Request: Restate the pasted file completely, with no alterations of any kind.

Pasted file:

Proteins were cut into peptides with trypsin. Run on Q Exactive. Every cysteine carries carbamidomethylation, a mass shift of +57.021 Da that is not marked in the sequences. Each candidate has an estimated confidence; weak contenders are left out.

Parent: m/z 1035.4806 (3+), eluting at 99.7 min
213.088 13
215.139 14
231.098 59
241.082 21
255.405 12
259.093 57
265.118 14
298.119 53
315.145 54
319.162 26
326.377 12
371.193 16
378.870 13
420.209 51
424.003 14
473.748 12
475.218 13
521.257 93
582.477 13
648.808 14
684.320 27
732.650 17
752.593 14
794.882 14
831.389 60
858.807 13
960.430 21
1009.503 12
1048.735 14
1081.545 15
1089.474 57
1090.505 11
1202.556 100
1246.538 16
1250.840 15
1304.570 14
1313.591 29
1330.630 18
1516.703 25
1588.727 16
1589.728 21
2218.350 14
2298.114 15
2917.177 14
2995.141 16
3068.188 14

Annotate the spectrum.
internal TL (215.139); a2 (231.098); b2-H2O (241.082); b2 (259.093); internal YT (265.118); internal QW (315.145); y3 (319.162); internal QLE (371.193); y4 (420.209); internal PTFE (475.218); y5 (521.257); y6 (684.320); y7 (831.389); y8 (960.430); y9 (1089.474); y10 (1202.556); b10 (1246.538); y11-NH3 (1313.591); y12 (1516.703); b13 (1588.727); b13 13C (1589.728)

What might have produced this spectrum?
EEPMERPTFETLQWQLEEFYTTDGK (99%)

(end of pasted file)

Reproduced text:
Proteins were cut into peptides with trypsin. Run on Q Exactive. Every cysteine carries carbamidomethylation, a mass shift of +57.021 Da that is not marked in the sequences. Each candidate has an estimated confidence; weak contenders are left out.

Parent: m/z 1035.4806 (3+), eluting at 99.7 min
213.088 13
215.139 14
231.098 59
241.082 21
255.405 12
259.093 57
265.118 14
298.119 53
315.145 54
319.162 26
326.377 12
371.193 16
378.870 13
420.209 51
424.003 14
473.748 12
475.218 13
521.257 93
582.477 13
648.808 14
684.320 27
732.650 17
752.593 14
794.882 14
831.389 60
858.807 13
960.430 21
1009.503 12
1048.735 14
1081.545 15
1089.474 57
1090.505 11
1202.556 100
1246.538 16
1250.840 15
1304.570 14
1313.591 29
1330.630 18
1516.703 25
1588.727 16
1589.728 21
2218.350 14
2298.114 15
2917.177 14
2995.141 16
3068.188 14

Annotate the spectrum.
internal TL (215.139); a2 (231.098); b2-H2O (241.082); b2 (259.093); internal YT (265.118); internal QW (315.145); y3 (319.162); internal QLE (371.193); y4 (420.209); internal PTFE (475.218); y5 (521.257); y6 (684.320); y7 (831.389); y8 (960.430); y9 (1089.474); y10 (1202.556); b10 (1246.538); y11-NH3 (1313.591); y12 (1516.703); b13 (1588.727); b13 13C (1589.728)

What might have produced this spectrum?
EEPMERPTFETLQWQLEEFYTTDGK (99%)